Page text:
This is an addon for Argon One in Home Assistant. It’s essentially a script that runs in a docker container. It enables and automates the Argon One Active Cooling System with your specifications.
Click ArgonOne https://github.com/adamoutler/HassOSArgonOneAddon and install.
You may configure your settings as you desire.
These are approximate stock values.
I prefer them a bit lower.
Stock Celsius values
"CorF": "C" "LowRange": 55 "MediumRange": 60 "HighRange": 65 "QuietProfile": "true"
Again, I prefer mine a bit lower.
"CorF": "C" "LowRange": 35 "MediumRange": 45 "HighRange": 50 "QuietProfile": "true"
Celcius or Farenheit
Choose Celcius or Farenheit.
- CorF - Configures Celcius or Fahrenheit.
Set your fan ranges appropriately.
- LowRange Minimum Temperature to turn on 33%. Temperatures less than this value will turn the fan off.
- MediumRange to be the temperature divider between 33 and 66%.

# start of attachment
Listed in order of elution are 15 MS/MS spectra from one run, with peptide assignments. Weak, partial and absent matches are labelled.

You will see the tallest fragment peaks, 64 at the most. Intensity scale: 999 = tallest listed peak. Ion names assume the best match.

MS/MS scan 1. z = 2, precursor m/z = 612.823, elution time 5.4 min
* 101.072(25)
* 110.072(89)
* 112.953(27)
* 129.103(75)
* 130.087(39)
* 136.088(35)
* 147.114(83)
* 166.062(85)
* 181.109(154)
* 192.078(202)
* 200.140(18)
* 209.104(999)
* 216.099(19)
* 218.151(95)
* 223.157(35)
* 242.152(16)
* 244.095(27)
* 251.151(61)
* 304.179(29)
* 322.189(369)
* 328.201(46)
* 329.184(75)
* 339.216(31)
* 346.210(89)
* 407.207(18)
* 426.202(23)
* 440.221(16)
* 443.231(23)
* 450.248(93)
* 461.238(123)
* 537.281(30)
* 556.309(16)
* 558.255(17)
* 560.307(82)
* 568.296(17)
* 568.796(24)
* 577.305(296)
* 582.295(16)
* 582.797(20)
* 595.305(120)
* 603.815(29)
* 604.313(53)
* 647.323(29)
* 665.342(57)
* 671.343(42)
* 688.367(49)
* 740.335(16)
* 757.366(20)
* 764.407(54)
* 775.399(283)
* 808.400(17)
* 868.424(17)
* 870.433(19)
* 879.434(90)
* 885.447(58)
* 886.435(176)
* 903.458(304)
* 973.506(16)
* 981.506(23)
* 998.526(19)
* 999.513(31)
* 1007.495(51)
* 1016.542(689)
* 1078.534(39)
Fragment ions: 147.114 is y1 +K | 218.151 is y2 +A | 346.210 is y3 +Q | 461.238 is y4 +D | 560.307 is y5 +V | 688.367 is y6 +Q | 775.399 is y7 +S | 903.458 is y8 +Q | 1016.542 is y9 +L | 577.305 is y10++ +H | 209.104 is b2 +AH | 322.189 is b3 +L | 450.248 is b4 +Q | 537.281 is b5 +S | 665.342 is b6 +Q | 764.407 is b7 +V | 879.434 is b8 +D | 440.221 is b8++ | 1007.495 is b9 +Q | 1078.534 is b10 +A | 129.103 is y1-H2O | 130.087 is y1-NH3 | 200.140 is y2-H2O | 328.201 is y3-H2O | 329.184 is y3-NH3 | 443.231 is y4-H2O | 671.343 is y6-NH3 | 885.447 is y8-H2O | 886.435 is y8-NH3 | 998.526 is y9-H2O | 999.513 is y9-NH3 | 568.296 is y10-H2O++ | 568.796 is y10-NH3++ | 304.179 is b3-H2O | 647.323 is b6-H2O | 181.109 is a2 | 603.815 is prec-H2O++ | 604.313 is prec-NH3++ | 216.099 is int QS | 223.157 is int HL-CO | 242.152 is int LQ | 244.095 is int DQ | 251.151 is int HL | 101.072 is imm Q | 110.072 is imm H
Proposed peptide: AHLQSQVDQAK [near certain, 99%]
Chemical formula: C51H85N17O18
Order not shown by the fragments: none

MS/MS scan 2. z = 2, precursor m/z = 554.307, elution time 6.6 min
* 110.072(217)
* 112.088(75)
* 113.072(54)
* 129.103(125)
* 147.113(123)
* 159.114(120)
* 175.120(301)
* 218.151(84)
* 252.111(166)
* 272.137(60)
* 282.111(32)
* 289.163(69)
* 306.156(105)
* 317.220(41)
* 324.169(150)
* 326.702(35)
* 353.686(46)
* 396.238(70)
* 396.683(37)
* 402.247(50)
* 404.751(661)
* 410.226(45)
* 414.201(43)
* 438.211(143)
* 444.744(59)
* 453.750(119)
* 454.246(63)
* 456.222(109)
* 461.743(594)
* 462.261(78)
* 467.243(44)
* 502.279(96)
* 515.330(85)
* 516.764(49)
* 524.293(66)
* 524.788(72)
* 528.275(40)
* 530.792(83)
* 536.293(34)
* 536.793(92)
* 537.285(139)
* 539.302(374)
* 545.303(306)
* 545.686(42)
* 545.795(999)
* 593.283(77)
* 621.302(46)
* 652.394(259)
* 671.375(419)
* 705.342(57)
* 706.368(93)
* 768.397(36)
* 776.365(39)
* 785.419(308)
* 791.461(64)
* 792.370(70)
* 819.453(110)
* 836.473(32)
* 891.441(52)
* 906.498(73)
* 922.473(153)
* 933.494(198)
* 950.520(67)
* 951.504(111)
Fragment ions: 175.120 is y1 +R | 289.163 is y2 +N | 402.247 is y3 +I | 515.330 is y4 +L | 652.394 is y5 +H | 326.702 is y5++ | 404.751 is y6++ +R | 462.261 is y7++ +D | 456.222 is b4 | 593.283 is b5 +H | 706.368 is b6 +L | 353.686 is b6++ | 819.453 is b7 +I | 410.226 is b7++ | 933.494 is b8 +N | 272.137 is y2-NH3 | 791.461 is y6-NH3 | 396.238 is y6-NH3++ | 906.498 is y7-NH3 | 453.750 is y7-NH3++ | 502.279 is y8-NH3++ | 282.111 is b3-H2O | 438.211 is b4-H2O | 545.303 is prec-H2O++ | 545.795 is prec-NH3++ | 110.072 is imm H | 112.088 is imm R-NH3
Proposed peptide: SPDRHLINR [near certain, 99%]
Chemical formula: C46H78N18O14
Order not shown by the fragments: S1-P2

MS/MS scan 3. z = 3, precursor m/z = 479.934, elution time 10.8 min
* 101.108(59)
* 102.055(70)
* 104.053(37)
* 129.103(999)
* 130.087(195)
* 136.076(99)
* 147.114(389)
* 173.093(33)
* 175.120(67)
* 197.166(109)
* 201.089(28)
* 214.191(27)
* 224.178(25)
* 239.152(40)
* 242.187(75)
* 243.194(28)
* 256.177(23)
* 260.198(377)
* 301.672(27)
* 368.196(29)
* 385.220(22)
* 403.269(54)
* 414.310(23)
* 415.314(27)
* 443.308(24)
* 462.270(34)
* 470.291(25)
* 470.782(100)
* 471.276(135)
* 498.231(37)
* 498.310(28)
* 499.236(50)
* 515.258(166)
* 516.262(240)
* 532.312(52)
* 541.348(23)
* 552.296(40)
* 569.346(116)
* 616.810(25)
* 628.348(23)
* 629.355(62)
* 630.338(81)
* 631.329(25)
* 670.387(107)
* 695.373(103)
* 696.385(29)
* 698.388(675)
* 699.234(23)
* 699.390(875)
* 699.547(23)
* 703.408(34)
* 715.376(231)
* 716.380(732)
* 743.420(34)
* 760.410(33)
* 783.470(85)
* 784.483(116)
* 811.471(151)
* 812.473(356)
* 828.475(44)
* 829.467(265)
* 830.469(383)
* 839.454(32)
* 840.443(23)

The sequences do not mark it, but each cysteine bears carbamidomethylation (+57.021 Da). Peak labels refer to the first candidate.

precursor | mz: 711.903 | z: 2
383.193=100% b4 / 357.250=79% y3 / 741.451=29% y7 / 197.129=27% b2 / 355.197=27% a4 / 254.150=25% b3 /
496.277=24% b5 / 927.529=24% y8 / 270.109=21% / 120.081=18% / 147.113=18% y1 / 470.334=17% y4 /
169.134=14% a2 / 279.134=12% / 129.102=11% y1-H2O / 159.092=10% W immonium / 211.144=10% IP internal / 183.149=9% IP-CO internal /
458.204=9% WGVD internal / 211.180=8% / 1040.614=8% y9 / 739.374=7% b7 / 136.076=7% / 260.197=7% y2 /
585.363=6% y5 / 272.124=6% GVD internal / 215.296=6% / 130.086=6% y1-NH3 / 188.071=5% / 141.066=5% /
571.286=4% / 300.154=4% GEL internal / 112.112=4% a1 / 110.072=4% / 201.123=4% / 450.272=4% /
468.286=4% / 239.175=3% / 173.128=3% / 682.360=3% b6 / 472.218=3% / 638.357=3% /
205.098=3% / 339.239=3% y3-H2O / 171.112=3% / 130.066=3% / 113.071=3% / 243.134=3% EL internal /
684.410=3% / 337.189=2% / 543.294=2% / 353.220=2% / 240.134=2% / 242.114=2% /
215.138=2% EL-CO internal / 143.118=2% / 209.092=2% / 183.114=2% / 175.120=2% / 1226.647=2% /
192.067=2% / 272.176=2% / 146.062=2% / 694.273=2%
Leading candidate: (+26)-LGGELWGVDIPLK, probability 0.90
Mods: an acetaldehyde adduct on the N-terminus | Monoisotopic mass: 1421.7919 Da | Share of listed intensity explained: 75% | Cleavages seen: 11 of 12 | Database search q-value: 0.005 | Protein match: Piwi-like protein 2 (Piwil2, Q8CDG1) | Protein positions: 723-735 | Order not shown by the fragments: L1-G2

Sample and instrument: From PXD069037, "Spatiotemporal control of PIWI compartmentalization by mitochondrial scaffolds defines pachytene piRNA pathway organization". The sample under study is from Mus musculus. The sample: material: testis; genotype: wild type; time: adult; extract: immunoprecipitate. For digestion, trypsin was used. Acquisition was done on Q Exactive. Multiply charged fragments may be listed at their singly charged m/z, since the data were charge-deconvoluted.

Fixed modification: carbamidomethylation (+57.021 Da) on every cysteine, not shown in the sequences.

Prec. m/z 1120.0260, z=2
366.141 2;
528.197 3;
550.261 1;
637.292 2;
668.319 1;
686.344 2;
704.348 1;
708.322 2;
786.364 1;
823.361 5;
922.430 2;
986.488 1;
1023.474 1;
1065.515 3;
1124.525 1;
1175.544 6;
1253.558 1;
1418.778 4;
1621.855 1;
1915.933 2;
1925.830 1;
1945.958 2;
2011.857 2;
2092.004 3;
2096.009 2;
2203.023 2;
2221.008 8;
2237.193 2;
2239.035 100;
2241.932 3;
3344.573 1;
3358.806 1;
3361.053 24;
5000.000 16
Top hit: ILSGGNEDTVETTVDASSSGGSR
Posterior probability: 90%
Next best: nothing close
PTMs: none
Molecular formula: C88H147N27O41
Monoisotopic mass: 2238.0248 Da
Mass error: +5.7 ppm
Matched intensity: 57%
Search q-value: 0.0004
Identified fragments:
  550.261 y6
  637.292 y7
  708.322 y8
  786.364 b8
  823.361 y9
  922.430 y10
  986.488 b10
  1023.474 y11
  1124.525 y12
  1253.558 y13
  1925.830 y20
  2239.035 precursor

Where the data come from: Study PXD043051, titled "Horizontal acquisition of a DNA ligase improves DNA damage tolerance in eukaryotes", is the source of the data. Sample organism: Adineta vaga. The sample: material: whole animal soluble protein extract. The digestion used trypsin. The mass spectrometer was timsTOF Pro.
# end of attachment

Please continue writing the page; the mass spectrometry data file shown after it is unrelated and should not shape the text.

- HighRange to be the maximum temperature before 100% fan.
When Quiet Profile is turned on the duty cycle of the fan is reduced to a dB-based system instead of ramping based on duty cycle. The duty cycle is set to 1%, 3% and 100% instead of 33%, 66% and 100%. These values are estimated to be a steady ramp-up in sound level instead of duty cycle as 33%, 66% and 100% are fairly similar in noise production.
- QuietProfile set to “true” for quiet fan mode. Set to “false” to turn off. The only accepted value is “true”, not on or 1.
In order to enable i2C, you must follow one of the methods below.
The Easy Way
The Official Way
Terminal Commands and physical access
Make sure to turn the unit off entirely when rebooting for I2C enablement. The entire hardware needs to come down and back up, not just Home Assistant, docker containers, or supervisor. Remove the power from the unit, wait for it to boot up fully, and then do it again. Enabling i2C requires this.